Monday, December 19, 2011

Visualizing ChaLearn Gestures Test Data

The colored paths are labeled training data, just like in my last post on this.

The title gives the "answer" for a test video:


Could you tell from just this what the sequence of gestures was?

Not perfectly, but way better than chance.

See a couple more examples by clicking:


I'm sure that a prediction method based only on these principal components isn't the best way to go (is it ever? except for reducing the size of your problem for computational purposes), but I'd like to try -- then at least I can visualize my algorithm very nicely and see where it's failing.

And a few more (first ten from "devel01" test data) here (pdf, not an animation).

Sunday, December 18, 2011

speaking of machine learning

Umm, not exactly:


And "Albanian" doesn't come first ("Africaans") does, so it's not even that kind of bug.

Saturday, December 17, 2011

Defining Churn Rate--is instantaneous better?

I enjoyed this post on defining "churn rate" at the Shopify tech blog, though I don't remember at all how it ended up in my reading list.

The author goes through ways you might define define "churn rate", showing that each of them could be misleading.

Like a good ex-calculus teacher (from one year in grad school), I wondered: Isn't any "rate" more naturally understood as an instantaneous quantity? Doesn't the problem come from the fact that he's trying to understand churn over an interval first?

To illustrate, here's my oversimplified model:

  • You start with some number of customers (initial_customers) at time t=1
  • Each day you gain new customers at some number of new customers, drawn from a Poisson distribution with expected value expected new customer rate.
  • Each day you lose some proportion of your customers, drawn from a binomial distribution where the expected value of the proportion you lose is your daily churn rate.
I suspect that everything I say will apply also to more complicated/realistic models.

Here's a silly simulation (here's code for the simulation) of this model, where I've determined the expected churn rate (flat, then slopes up) and  expected new customer rate (flat).

Churn rates:

Daily number of customers:


Assuming your number of customers doesn't change too much in a day, the daily churn rate is almost like an instantaneous rate.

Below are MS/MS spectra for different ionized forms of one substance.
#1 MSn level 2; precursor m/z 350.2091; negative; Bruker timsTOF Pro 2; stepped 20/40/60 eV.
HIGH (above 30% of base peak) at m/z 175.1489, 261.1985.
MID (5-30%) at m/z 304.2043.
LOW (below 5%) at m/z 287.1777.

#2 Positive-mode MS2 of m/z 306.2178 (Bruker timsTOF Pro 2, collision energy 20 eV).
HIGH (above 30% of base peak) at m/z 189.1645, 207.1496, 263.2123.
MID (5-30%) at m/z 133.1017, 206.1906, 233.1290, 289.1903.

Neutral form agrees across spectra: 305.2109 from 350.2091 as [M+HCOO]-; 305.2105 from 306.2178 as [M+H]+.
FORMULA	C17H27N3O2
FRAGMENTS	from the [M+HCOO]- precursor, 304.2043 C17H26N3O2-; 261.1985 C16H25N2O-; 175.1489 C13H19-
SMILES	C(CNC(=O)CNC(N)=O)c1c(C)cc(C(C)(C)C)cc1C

So, I have two notions of daily churn rate:
  • Daily churn rate: 
  • Daily expected value of churn rate: 


The definition he ended up with is an appropriate weighted average of daily churn rate and he must have been thinking of this.

Why take an average over a period? Because actual churn rates are noisy, so averaging is one way to smooth out that noise.

But once we're thinking in these terms, aren't there all sorts of standard time series methods for helping us model (and even project) churn rates?

In other words: Averaging isn't the only way to separate the "noise (randomness in churn) from the "signal" (expected value of churn).

I'd love to hear about anything I'm missing here. I've never thought about this before, so forgive me if I'm very confused.

Sunday, December 11, 2011

Visualizing Gestures as Paths

Kaggle is hosting an exciting new competition in which the object is to learn to identify sequences of gestures from just one example of each gesture. I would bet this competition has a lot of potential to attract academics interested in machine learning.

The competition comes with sample code for importing the datasets (AVI videos) to MATLAB, but right now I don't have MATLAB (although a recent post from one of my favorite bloggers reminded me to obtain it even before this annoyance).

The other tools I've used for data analysis are R and Octave (a free program similar to MATLAB). The best option I found for importing the data was Octave's 'video' package (see below the fold for installation tips). Please let me know if you find other possibilities!

The data come in batches, so I imported the first batch of data, saved it, and loaded it in R. When imported the data, I also shrunk each image, for two reasons:
  1. Smaller dataset is easier to deal with (shrinking each dimension by a factor of 3 shrinks the final dataset by a factor of 9).
  2. I also hoped that blurring the fine distinctions of a larger image might cause each video to trace out more of a continuous path.

Then treating each frame (image) as one "row" of data, plotted the first two principal components (of the training data only) as a 'quick and dirty' way to visualize the data. In this plot, the points represent frames, and the colors encode which video each frame came from:

Observations:
  • I was surprised the paths don't trace out paths that are more continuous.
  • Although they do trace out somewhat continuous paths
  • Each gesture/video traces out a somewhat distinctive path
  • Most gestures/videos begin and in roughly the same region (this makes sense -- each video seems to begin and end with the person in roughly the same position).
Future possibilities:
  • Probably it would make more sense to include the "test" data in my PCA.
  • The real question is how much the appropriate segment of each path in the "test" data resemble the corresponding path in the training data.
  • I want to visualize the data (and do my learning) with an embedding/transformation that makes more sense than PCA. Presumably there is some structure in the set of all images, and a method like Laplacian Eigenmaps or ISOMAP will presumably do a better job taking advantage of that.


All of my code for this is available on Github.